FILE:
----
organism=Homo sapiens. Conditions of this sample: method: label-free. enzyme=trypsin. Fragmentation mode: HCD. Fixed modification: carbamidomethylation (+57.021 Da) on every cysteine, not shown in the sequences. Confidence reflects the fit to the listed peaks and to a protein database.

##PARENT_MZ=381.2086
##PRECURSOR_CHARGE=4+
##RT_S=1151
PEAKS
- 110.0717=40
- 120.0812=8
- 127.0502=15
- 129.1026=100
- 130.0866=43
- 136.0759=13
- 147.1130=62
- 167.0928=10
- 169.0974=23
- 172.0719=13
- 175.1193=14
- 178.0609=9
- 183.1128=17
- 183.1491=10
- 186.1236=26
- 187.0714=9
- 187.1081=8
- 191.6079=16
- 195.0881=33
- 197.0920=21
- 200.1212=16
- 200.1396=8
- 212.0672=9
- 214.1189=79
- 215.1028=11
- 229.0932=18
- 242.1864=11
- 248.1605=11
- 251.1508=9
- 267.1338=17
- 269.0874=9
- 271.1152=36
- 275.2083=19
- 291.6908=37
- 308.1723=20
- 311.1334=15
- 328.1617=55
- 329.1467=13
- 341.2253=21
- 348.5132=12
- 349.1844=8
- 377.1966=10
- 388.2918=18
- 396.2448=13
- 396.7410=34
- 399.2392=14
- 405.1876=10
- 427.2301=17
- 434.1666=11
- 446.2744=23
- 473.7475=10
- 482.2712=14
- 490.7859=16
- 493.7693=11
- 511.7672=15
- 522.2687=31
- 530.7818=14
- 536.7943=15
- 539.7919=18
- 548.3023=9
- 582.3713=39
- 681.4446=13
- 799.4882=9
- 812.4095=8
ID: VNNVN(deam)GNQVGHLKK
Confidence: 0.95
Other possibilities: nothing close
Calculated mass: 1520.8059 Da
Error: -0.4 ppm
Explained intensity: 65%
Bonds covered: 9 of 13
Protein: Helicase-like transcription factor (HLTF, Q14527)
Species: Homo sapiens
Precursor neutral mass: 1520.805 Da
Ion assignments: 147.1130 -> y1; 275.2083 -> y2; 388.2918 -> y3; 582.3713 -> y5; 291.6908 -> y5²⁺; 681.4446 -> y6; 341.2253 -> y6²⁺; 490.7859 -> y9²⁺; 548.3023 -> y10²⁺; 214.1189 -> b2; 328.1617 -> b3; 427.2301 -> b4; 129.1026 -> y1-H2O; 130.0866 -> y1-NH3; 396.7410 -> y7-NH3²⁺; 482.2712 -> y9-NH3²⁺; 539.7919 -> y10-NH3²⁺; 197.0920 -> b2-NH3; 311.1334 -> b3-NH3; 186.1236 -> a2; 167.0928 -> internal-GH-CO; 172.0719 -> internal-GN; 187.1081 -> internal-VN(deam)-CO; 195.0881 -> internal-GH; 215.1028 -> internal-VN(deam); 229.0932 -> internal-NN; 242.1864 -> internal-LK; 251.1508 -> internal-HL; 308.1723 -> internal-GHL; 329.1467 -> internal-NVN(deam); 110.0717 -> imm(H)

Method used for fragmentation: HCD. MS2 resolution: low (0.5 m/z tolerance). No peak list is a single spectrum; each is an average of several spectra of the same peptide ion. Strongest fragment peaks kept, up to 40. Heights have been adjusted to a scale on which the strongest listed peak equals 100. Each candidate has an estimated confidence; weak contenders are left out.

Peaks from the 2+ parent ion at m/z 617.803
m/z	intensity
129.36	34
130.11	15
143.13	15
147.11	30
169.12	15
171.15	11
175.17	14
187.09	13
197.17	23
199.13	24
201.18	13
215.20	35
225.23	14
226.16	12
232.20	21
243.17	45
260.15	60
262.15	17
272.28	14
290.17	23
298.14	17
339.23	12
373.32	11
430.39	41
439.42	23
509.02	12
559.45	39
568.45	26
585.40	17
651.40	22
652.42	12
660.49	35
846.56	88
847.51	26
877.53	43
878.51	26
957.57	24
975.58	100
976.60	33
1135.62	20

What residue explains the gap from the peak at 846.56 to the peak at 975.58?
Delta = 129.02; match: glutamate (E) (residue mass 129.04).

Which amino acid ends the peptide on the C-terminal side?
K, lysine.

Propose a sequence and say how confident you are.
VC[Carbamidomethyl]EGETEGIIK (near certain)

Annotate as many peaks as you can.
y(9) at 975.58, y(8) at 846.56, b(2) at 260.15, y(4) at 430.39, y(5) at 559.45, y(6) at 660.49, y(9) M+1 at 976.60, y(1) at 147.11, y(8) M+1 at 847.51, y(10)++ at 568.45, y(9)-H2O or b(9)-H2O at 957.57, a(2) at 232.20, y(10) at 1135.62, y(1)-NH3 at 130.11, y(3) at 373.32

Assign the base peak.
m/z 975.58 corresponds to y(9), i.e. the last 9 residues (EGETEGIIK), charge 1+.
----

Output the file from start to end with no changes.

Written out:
organism=Homo sapiens. Conditions of this sample: method: label-free. enzyme=trypsin. Fragmentation mode: HCD. Fixed modification: carbamidomethylation (+57.021 Da) on every cysteine, not shown in the sequences. Confidence reflects the fit to the listed peaks and to a protein database.

##PARENT_MZ=381.2086
##PRECURSOR_CHARGE=4+
##RT_S=1151
PEAKS
- 110.0717=40
- 120.0812=8
- 127.0502=15
- 129.1026=100
- 130.0866=43
- 136.0759=13
- 147.1130=62
- 167.0928=10
- 169.0974=23
- 172.0719=13
- 175.1193=14
- 178.0609=9
- 183.1128=17
- 183.1491=10
- 186.1236=26
- 187.0714=9
- 187.1081=8
- 191.6079=16
- 195.0881=33
- 197.0920=21
- 200.1212=16
- 200.1396=8
- 212.0672=9
- 214.1189=79
- 215.1028=11
- 229.0932=18
- 242.1864=11
- 248.1605=11
- 251.1508=9
- 267.1338=17
- 269.0874=9
- 271.1152=36
- 275.2083=19
- 291.6908=37
- 308.1723=20
- 311.1334=15
- 328.1617=55
- 329.1467=13
- 341.2253=21
- 348.5132=12
- 349.1844=8
- 377.1966=10
- 388.2918=18
- 396.2448=13
- 396.7410=34
- 399.2392=14
- 405.1876=10
- 427.2301=17
- 434.1666=11
- 446.2744=23
- 473.7475=10
- 482.2712=14
- 490.7859=16
- 493.7693=11
- 511.7672=15
- 522.2687=31
- 530.7818=14
- 536.7943=15
- 539.7919=18
- 548.3023=9
- 582.3713=39
- 681.4446=13
- 799.4882=9
- 812.4095=8
ID: VNNVN(deam)GNQVGHLKK
Confidence: 0.95
Other possibilities: nothing close
Calculated mass: 1520.8059 Da
Error: -0.4 ppm
Explained intensity: 65%
Bonds covered: 9 of 13
Protein: Helicase-like transcription factor (HLTF, Q14527)
Species: Homo sapiens
Precursor neutral mass: 1520.805 Da
Ion assignments: 147.1130 -> y1; 275.2083 -> y2; 388.2918 -> y3; 582.3713 -> y5; 291.6908 -> y5²⁺; 681.4446 -> y6; 341.2253 -> y6²⁺; 490.7859 -> y9²⁺; 548.3023 -> y10²⁺; 214.1189 -> b2; 328.1617 -> b3; 427.2301 -> b4; 129.1026 -> y1-H2O; 130.0866 -> y1-NH3; 396.7410 -> y7-NH3²⁺; 482.2712 -> y9-NH3²⁺; 539.7919 -> y10-NH3²⁺; 197.0920 -> b2-NH3; 311.1334 -> b3-NH3; 186.1236 -> a2; 167.0928 -> internal-GH-CO; 172.0719 -> internal-GN; 187.1081 -> internal-VN(deam)-CO; 195.0881 -> internal-GH; 215.1028 -> internal-VN(deam); 229.0932 -> internal-NN; 242.1864 -> internal-LK; 251.1508 -> internal-HL; 308.1723 -> internal-GHL; 329.1467 -> internal-NVN(deam); 110.0717 -> imm(H)

Method used for fragmentation: HCD. MS2 resolution: low (0.5 m/z tolerance). No peak list is a single spectrum; each is an average of several spectra of the same peptide ion. Strongest fragment peaks kept, up to 40. Heights have been adjusted to a scale on which the strongest listed peak equals 100. Each candidate has an estimated confidence; weak contenders are left out.

Peaks from the 2+ parent ion at m/z 617.803
m/z	intensity
129.36	34
130.11	15
143.13	15
147.11	30
169.12	15
171.15	11
175.17	14
187.09	13
197.17	23
199.13	24
201.18	13
215.20	35
225.23	14
226.16	12
232.20	21
243.17	45
260.15	60
262.15	17
272.28	14
290.17	23
298.14	17
339.23	12
373.32	11
430.39	41
439.42	23
509.02	12
559.45	39
568.45	26
585.40	17
651.40	22
652.42	12
660.49	35
846.56	88
847.51	26
877.53	43
878.51	26
957.57	24
975.58	100
976.60	33
1135.62	20

What residue explains the gap from the peak at 846.56 to the peak at 975.58?
Delta = 129.02; match: glutamate (E) (residue mass 129.04).

Which amino acid ends the peptide on the C-terminal side?
K, lysine.

Propose a sequence and say how confident you are.
VC[Carbamidomethyl]EGETEGIIK (near certain)

Annotate as many peaks as you can.
y(9) at 975.58, y(8) at 846.56, b(2) at 260.15, y(4) at 430.39, y(5) at 559.45, y(6) at 660.49, y(9) M+1 at 976.60, y(1) at 147.11, y(8) M+1 at 847.51, y(10)++ at 568.45, y(9)-H2O or b(9)-H2O at 957.57, a(2) at 232.20, y(10) at 1135.62, y(1)-NH3 at 130.11, y(3) at 373.32

Assign the base peak.
m/z 975.58 corresponds to y(9), i.e. the last 9 residues (EGETEGIIK), charge 1+.